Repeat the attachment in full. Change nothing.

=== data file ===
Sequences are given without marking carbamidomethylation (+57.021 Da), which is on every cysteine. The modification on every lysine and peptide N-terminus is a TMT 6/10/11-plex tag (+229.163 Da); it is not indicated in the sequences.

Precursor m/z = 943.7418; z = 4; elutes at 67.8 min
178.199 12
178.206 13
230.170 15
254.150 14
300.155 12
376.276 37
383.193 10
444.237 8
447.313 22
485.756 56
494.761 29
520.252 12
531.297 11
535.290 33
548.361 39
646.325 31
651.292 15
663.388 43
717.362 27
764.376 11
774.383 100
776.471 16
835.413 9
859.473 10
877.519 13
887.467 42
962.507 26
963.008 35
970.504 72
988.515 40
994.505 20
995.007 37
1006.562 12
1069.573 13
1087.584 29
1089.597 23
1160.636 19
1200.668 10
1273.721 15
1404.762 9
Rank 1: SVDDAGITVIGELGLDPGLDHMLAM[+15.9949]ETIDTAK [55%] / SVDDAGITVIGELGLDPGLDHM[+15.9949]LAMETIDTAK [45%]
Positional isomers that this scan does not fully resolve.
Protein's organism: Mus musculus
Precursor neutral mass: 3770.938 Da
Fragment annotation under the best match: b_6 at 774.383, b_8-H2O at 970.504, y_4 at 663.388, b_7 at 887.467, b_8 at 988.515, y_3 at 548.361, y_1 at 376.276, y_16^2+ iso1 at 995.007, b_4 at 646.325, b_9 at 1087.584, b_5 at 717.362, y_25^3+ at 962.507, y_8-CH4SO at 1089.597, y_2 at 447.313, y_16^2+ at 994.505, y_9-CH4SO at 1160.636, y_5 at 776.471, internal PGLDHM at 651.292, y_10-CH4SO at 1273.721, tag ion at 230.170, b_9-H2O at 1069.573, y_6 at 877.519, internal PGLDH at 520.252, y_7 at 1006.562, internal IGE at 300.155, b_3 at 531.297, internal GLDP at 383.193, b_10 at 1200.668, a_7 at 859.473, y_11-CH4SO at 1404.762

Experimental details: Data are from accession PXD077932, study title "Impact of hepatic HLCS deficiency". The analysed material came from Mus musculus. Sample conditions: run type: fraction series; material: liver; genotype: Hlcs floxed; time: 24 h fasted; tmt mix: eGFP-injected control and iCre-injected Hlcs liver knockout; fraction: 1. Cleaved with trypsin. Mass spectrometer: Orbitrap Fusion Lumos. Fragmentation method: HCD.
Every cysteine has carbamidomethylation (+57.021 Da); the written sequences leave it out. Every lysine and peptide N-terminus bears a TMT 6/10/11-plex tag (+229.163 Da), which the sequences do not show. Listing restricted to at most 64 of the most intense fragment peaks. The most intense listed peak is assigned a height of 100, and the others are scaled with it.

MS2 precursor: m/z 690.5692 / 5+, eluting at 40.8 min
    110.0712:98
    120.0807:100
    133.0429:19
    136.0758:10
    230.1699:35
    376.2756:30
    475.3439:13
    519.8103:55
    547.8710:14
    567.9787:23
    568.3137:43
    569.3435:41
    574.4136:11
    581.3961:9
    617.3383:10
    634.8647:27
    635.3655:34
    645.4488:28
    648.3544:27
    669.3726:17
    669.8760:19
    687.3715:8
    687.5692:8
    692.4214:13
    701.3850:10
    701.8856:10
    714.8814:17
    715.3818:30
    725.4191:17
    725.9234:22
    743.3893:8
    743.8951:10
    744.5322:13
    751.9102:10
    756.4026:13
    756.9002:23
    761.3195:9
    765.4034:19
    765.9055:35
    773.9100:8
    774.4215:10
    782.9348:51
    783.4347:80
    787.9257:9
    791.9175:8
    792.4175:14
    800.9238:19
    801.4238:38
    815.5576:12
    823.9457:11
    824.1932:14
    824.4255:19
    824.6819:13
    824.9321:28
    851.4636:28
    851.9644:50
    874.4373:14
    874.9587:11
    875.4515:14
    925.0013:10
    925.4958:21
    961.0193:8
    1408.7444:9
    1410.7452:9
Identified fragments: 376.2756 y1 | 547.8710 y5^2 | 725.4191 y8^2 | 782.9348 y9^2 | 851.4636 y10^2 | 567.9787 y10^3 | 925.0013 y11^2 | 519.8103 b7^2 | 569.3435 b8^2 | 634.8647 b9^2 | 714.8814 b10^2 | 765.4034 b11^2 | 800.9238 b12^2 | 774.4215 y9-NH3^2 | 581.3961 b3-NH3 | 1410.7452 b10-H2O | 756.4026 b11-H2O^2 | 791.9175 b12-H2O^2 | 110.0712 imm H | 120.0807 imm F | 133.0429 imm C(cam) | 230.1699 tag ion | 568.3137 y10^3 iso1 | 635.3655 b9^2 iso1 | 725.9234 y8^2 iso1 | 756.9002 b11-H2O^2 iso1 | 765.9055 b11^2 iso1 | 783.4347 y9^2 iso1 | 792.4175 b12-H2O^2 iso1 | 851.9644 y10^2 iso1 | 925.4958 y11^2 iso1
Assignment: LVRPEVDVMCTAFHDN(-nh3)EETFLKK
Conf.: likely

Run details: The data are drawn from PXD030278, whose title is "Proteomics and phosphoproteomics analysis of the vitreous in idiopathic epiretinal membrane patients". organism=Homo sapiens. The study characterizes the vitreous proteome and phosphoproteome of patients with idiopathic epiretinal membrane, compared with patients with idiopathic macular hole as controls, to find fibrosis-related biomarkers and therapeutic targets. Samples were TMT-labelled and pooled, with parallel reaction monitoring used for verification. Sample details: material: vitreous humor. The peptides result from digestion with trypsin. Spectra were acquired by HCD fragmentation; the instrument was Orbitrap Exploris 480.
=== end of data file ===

Sequences are given without marking carbamidomethylation (+57.021 Da), which is on every cysteine. The modification on every lysine and peptide N-terminus is a TMT 6/10/11-plex tag (+229.163 Da); it is not indicated in the sequences.

Precursor m/z = 943.7418; z = 4; elutes at 67.8 min
178.199 12
178.206 13
230.170 15
254.150 14
300.155 12
376.276 37
383.193 10
444.237 8
447.313 22
485.756 56
494.761 29
520.252 12
531.297 11
535.290 33
548.361 39
646.325 31
651.292 15
663.388 43
717.362 27
764.376 11
774.383 100
776.471 16
835.413 9
859.473 10
877.519 13
887.467 42
962.507 26
963.008 35
970.504 72
988.515 40
994.505 20
995.007 37
1006.562 12
1069.573 13
1087.584 29
1089.597 23
1160.636 19
1200.668 10
1273.721 15
1404.762 9
Rank 1: SVDDAGITVIGELGLDPGLDHMLAM[+15.9949]ETIDTAK [55%] / SVDDAGITVIGELGLDPGLDHM[+15.9949]LAMETIDTAK [45%]
Positional isomers that this scan does not fully resolve.
Protein's organism: Mus musculus
Precursor neutral mass: 3770.938 Da
Fragment annotation under the best match: b_6 at 774.383, b_8-H2O at 970.504, y_4 at 663.388, b_7 at 887.467, b_8 at 988.515, y_3 at 548.361, y_1 at 376.276, y_16^2+ iso1 at 995.007, b_4 at 646.325, b_9 at 1087.584, b_5 at 717.362, y_25^3+ at 962.507, y_8-CH4SO at 1089.597, y_2 at 447.313, y_16^2+ at 994.505, y_9-CH4SO at 1160.636, y_5 at 776.471, internal PGLDHM at 651.292, y_10-CH4SO at 1273.721, tag ion at 230.170, b_9-H2O at 1069.573, y_6 at 877.519, internal PGLDH at 520.252, y_7 at 1006.562, internal IGE at 300.155, b_3 at 531.297, internal GLDP at 383.193, b_10 at 1200.668, a_7 at 859.473, y_11-CH4SO at 1404.762

Experimental details: Data are from accession PXD077932, study title "Impact of hepatic HLCS deficiency". The analysed material came from Mus musculus. Sample conditions: run type: fraction series; material: liver; genotype: Hlcs floxed; time: 24 h fasted; tmt mix: eGFP-injected control and iCre-injected Hlcs liver knockout; fraction: 1. Cleaved with trypsin. Mass spectrometer: Orbitrap Fusion Lumos. Fragmentation method: HCD.
Every cysteine has carbamidomethylation (+57.021 Da); the written sequences leave it out. Every lysine and peptide N-terminus bears a TMT 6/10/11-plex tag (+229.163 Da), which the sequences do not show. Listing restricted to at most 64 of the most intense fragment peaks. The most intense listed peak is assigned a height of 100, and the others are scaled with it.

MS2 precursor: m/z 690.5692 / 5+, eluting at 40.8 min
    110.0712:98
    120.0807:100
    133.0429:19
    136.0758:10
    230.1699:35
    376.2756:30
    475.3439:13
    519.8103:55
    547.8710:14
    567.9787:23
    568.3137:43
    569.3435:41
    574.4136:11
    581.3961:9
    617.3383:10
    634.8647:27
    635.3655:34
    645.4488:28
    648.3544:27
    669.3726:17
    669.8760:19
    687.3715:8
    687.5692:8
    692.4214:13
    701.3850:10
    701.8856:10
    714.8814:17
    715.3818:30
    725.4191:17
    725.9234:22
    743.3893:8
    743.8951:10
    744.5322:13
    751.9102:10
    756.4026:13
    756.9002:23
    761.3195:9
    765.4034:19
    765.9055:35
    773.9100:8
    774.4215:10
    782.9348:51
    783.4347:80
    787.9257:9
    791.9175:8
    792.4175:14
    800.9238:19
    801.4238:38
    815.5576:12
    823.9457:11
    824.1932:14
    824.4255:19
    824.6819:13
    824.9321:28
    851.4636:28
    851.9644:50
    874.4373:14
    874.9587:11
    875.4515:14
    925.0013:10
    925.4958:21
    961.0193:8
    1408.7444:9
    1410.7452:9
Identified fragments: 376.2756 y1 | 547.8710 y5^2 | 725.4191 y8^2 | 782.9348 y9^2 | 851.4636 y10^2 | 567.9787 y10^3 | 925.0013 y11^2 | 519.8103 b7^2 | 569.3435 b8^2 | 634.8647 b9^2 | 714.8814 b10^2 | 765.4034 b11^2 | 800.9238 b12^2 | 774.4215 y9-NH3^2 | 581.3961 b3-NH3 | 1410.7452 b10-H2O | 756.4026 b11-H2O^2 | 791.9175 b12-H2O^2 | 110.0712 imm H | 120.0807 imm F | 133.0429 imm C(cam) | 230.1699 tag ion | 568.3137 y10^3 iso1 | 635.3655 b9^2 iso1 | 725.9234 y8^2 iso1 | 756.9002 b11-H2O^2 iso1 | 765.9055 b11^2 iso1 | 783.4347 y9^2 iso1 | 792.4175 b12-H2O^2 iso1 | 851.9644 y10^2 iso1 | 925.4958 y11^2 iso1
Assignment: LVRPEVDVMCTAFHDN(-nh3)EETFLKK
Conf.: likely

Run details: The data are drawn from PXD030278, whose title is "Proteomics and phosphoproteomics analysis of the vitreous in idiopathic epiretinal membrane patients". organism=Homo sapiens. The study characterizes the vitreous proteome and phosphoproteome of patients with idiopathic epiretinal membrane, compared with patients with idiopathic macular hole as controls, to find fibrosis-related biomarkers and therapeutic targets. Samples were TMT-labelled and pooled, with parallel reaction monitoring used for verification. Sample details: material: vitreous humor. The peptides result from digestion with trypsin. Spectra were acquired by HCD fragmentation; the instrument was Orbitrap Exploris 480.